Role of JIM8777 Auto-aggregation Factors in Biofilm Development
Cell aggregation and biofilm formation are interconnected bacterial properties (Sanchez et al., 2010; Couvigny et al., 2017). We evaluated whether the auto-aggregation factors we had identified also contributed to biofilm formation by analyzing biofilms formed by JIM8777 derivatives and comparing them with those of the wild-type strain by confocal microscopy. After 5 h of sessile growth, all mutants were able to form biofilms under the conditions employed. JIM8777 formed a relatively dense and filamentous biofilm that covered the entire available surface (Figure 3). Biofilms formed by the mutants differed in their architecture from JIM8777 (P < 0.05 compared to wild-type for at least one geometric descriptor of the biofilm structure). With the exception of strain ΔgtfG, all non-auto-aggregative strains (asp1spont1,Δasp1,Δasp2, ΔbglB,ΔgtfE,ΔgtfH,ΔsrtA) developed compact and uniform biofilms. Hyper-auto-aggregative mutants (cwpBspont, cwpKspont and ΔcwpK) formed excessively filamentous biofilms compared to wild-type. This result indicates that the S. salivarius factors implicated in cell-to-cell interactions in planktonic conditions also influence the morphology and spatial organization of bacterial biofilm communities.
FIGURE 3. Auto-aggregation factors of JIM8777 and their impact on biofilm architecture. (A) 3-D reconstructions of representative confocal images of 5-h-old biofilms formed by S. salivarius strains. Scale bars: 50 μm. (B) Biomass volume (μm3), maximum coverage (%) and maximum height (μm) were normalized against values obtained for JIM8777 and measured for each strain in nine different CLSM image stacks from two independent experiments. Student’s t-test was used for statistical analysis (∗∗∗∗P < 0.0001, ∗∗∗P < 0.0005, ∗∗P < 0.005, ∗P < 0.05).
Evaluation of the Cell Surface Morphology of the cwpK and asp1 Mutants by Electron Microscopy
To provide insight into the role played by the products of the cwpK and asp1 genes in auto-aggregation, we evaluated the cell surface morphology of the corresponding mutants by scanning and transmission electron microscopy (SEM and TEM, respectively). We observed by SEM that the JIM8777 cells exhibited a rough and irregular surface that was partially covered by fibril-like structures (Figure 4A and Supplementary Figure S1). The ΔcwpK mutant displayed a smooth surface with fibril-like structures, whereas the Δasp1 mutant exhibited a rough surface without fibrils. Furthermore, the ΔcwpK Δasp1 mutant exhibited an additive phenotype, with both a smooth and bald surface. These findings suggest that surface roughness is linked to WPS biosynthesis involving CwpK, whereas Asp1 may be responsible for the presence of the extracellular fibrils.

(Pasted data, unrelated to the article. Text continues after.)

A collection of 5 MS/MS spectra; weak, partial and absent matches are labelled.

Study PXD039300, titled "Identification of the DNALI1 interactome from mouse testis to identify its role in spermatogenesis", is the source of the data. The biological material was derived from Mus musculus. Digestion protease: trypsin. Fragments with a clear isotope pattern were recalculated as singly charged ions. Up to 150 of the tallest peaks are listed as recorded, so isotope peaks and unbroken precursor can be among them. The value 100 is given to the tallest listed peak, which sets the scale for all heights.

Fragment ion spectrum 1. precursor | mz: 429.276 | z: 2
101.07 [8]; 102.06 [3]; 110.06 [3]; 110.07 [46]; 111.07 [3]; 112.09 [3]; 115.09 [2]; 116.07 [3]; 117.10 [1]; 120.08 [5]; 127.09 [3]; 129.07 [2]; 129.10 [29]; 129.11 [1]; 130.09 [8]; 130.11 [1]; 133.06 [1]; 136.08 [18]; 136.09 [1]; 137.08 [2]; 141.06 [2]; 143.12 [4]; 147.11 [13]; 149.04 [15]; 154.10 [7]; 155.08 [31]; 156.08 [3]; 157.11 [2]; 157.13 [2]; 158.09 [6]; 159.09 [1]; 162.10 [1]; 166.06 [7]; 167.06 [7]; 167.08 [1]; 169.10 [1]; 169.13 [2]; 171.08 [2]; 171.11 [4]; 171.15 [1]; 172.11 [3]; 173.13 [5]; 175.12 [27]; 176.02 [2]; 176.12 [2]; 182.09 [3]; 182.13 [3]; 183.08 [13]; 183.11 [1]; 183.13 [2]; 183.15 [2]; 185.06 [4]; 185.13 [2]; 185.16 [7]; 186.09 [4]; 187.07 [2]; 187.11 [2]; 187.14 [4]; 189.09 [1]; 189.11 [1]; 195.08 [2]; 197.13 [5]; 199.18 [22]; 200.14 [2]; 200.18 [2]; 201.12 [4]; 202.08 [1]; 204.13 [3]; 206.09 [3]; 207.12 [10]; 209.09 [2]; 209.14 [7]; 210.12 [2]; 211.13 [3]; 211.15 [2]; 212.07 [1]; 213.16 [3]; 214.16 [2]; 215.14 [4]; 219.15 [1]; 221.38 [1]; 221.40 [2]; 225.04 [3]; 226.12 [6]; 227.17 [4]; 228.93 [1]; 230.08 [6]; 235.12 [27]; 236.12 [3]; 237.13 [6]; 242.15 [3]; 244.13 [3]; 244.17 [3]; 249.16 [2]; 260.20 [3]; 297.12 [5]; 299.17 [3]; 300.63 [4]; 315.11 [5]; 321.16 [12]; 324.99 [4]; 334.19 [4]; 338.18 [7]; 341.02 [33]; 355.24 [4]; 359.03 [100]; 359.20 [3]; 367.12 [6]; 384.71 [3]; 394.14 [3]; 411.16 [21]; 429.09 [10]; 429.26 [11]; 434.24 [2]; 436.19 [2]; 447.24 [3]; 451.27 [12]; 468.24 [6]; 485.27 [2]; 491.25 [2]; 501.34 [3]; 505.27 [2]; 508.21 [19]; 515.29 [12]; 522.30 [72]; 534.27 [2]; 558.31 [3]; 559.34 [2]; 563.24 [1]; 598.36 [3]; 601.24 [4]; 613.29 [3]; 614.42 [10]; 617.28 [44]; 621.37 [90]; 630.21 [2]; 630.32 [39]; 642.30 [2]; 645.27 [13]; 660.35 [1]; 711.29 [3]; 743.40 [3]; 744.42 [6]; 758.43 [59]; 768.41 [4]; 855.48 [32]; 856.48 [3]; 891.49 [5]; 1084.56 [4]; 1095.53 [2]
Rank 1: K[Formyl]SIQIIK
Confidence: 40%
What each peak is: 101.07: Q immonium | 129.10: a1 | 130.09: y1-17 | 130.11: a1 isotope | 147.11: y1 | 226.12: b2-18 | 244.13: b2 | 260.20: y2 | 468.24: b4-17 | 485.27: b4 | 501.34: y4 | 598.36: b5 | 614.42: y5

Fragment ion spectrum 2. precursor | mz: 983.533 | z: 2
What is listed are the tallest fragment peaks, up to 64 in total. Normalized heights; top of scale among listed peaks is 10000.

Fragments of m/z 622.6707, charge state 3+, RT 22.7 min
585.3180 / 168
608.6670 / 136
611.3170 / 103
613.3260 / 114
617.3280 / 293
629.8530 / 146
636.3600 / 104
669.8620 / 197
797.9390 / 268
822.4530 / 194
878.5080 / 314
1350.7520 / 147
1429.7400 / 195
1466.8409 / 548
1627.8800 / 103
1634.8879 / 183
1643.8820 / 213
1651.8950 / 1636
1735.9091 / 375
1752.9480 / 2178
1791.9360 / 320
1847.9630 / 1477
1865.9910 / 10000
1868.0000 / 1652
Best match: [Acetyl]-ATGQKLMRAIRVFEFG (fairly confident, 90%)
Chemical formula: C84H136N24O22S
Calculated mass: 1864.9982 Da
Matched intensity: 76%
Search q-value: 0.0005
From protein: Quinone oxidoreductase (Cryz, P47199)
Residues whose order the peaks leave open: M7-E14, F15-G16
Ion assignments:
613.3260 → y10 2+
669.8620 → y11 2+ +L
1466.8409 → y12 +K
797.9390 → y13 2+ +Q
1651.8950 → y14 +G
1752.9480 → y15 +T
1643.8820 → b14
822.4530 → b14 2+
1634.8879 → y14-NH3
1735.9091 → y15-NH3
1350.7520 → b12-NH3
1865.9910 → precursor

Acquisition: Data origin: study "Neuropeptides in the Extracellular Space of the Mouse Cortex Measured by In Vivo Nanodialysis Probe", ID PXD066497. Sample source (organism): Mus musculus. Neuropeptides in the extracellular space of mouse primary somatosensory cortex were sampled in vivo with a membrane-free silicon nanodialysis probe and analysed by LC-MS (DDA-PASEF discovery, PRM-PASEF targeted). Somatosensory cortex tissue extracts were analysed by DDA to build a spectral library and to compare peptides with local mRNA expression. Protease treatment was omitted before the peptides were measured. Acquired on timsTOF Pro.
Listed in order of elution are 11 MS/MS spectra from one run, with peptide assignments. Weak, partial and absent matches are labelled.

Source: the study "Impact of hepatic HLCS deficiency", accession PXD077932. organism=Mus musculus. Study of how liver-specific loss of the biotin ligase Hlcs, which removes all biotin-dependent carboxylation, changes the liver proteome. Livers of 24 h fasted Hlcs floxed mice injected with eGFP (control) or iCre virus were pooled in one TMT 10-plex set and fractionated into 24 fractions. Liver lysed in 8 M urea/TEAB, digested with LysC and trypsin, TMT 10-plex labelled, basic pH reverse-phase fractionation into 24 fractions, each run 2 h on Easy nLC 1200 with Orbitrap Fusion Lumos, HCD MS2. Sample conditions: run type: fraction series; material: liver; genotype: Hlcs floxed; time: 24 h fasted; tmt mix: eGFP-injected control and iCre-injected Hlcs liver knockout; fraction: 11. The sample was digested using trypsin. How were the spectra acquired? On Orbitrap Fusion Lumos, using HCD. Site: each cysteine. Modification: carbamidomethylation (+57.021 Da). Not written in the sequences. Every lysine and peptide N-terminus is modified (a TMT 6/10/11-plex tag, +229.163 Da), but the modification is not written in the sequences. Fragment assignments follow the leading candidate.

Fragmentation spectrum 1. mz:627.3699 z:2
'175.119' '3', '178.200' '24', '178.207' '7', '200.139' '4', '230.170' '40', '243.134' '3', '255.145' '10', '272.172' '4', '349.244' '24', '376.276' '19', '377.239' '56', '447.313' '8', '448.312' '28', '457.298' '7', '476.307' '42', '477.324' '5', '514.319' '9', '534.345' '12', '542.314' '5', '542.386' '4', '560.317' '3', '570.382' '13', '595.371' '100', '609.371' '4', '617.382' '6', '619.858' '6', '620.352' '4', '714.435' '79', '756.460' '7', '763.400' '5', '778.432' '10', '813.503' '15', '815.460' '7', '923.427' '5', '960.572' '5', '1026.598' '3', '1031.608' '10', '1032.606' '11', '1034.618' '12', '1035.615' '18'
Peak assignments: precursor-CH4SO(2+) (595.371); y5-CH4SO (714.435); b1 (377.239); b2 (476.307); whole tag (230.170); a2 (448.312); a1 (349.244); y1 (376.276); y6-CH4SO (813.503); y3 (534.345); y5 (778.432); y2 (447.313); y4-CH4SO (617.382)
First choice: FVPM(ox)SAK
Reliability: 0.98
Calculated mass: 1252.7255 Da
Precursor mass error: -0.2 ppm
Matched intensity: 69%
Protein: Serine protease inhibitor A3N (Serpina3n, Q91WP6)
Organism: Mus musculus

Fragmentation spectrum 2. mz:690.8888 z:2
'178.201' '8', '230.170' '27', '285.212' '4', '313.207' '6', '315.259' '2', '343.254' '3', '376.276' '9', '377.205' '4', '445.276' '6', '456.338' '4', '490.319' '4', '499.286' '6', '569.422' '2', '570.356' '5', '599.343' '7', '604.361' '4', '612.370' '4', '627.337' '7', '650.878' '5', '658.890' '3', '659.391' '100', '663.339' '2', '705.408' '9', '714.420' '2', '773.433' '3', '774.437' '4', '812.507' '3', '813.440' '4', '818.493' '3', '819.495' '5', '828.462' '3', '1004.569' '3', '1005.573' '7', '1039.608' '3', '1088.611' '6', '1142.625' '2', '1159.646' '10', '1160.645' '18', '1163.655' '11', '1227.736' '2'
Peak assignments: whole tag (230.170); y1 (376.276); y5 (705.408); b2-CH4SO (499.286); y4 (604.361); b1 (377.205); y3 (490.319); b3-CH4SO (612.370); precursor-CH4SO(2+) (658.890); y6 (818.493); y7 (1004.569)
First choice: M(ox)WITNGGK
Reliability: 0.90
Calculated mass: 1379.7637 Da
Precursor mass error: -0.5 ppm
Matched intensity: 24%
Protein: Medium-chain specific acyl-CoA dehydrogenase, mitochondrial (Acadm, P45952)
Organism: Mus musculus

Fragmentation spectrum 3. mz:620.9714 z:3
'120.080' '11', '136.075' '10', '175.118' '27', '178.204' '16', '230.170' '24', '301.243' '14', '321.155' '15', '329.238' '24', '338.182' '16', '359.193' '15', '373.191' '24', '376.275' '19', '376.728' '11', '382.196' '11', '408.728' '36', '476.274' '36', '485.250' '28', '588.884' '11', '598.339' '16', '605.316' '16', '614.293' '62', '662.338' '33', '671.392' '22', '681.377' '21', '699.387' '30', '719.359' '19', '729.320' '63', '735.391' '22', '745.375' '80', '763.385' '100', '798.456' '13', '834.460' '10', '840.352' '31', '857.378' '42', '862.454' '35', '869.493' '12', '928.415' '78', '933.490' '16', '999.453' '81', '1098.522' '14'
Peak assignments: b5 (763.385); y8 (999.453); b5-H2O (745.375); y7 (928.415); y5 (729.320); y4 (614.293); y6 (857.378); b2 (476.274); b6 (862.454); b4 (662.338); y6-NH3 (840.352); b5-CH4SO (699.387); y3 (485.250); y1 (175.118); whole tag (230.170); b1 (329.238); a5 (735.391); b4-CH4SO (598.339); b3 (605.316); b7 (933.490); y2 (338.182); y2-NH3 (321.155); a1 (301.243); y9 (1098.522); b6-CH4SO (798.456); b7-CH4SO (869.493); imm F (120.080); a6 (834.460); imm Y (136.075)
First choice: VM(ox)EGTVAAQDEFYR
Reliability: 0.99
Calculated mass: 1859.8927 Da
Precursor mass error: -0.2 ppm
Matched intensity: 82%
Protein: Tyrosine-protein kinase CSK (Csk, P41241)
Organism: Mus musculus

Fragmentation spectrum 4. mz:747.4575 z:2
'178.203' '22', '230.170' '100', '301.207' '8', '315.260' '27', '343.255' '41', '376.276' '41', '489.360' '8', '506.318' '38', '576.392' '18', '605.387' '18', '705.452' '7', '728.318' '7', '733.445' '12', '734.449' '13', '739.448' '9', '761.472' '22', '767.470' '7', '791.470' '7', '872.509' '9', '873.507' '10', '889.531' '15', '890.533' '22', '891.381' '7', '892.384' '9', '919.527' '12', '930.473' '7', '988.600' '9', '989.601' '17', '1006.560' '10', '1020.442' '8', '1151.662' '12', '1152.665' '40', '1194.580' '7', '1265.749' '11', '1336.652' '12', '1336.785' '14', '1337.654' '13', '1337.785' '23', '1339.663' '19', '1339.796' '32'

FIGURE 4. Surface structure of S. salivarius strains. (A) Scanning electron micrographs of S. salivarius strains. Scale bars: 1 μm. (B) Transmission electron micrographs of osmium tetroxide-treated S. salivarius strains. Scale bars: 0.2 μm. (C) Transmission electron micrographs of osmium tetroxide- and ruthenium red-treated S. salivarius strains. Black arrows indicate cell wall polysaccharide (B) and the glycoproteinaceous fibril-like structures (C). Scale bars: 0.2 μm.
TEM of osmium tetroxide-stained cells of the wild-type strain revealed the presence of an electron dense layer outside the cell wall, potentially corresponding to WPS (Figure 4B). The overall morphology of JIM8777 and Δasp1 was similar, however, the electron-dense layer was completely absent in micrographs of the ΔcwpK and ΔcwpK Δasp1 strains. A similar result was obtained with the spontaneous cwpKspont (JIM9443) mutant, confirming that the point mutation resulted in loss of function (Supplementary Figure S2).
We have shown previously that the SecA2/Y2 transported glycoproteins form fibril-like structures that can be observed outside of the cell wall of ruthenium red-stained cells (Couvigny et al., 2017). Accordingly, here we found that the fibrillar layer (mainly composed by SRR glycoproteins) was greatly diminished in the Δasp1 and ΔcwpKΔasp1 mutants (Figure 4C), as well as in the asp1spont1 and ΔsrtA strains (Supplementary Figure S2). Altogether, these results indicate that CwpB and CwpK are involved in WPS production and show that Asp1 and SrtA play a role in fibril detection, and therefore in the SRR glycoprotein synthesis pathway. It should also be noted that the surface glycoprotein layer appeared denser in the cwpK mutant background (i.e., ΔcwpK and ΔcwpKΔasp1), suggesting that WPS may hamper glycoprotein formation, exposure, or detection.
In this study, we show that auto-aggregation is a property of many isolates of the pioneer colonizer and commensal bacterium S. salivarius. Auto-aggregation is influenced by a variety of environmental factors and involves bacterial proteins (Figure 1). To identify the proteins determining cell-to-cell interactions of a highly auto-aggregating S. salivarius strain (JIM8777), we developed a screening strategy based on immobilization of cell clusters in SL medium that allowed us to select for mutants with altered auto-aggregation. Twelve proteins involved in different aspects of auto-aggregation in S. salivarius were identified. It has been shown previously that the surface-exposed adhesin, SrpB, mediates auto-aggregation in S. salivarius JIM8777 (Couvigny et al., 2017). Our screen led us to identify mutations in several genes coding for components of the maturation and secretion pathway of SrpB that had a negative impact on the bacterial auto-aggregation phenotype: the SecA2 motor protein, the Asp1 and Asp2 chaperones, the GtfE glycosyltransferase and the SrtA sortase. We also demonstrated that the SrtA sortase is directly involved in SRR glycoprotein surface exposure. Redundancy of mutations in the SrpB pathway confirmed the importance of this pathway in S. salivarius auto-aggregation.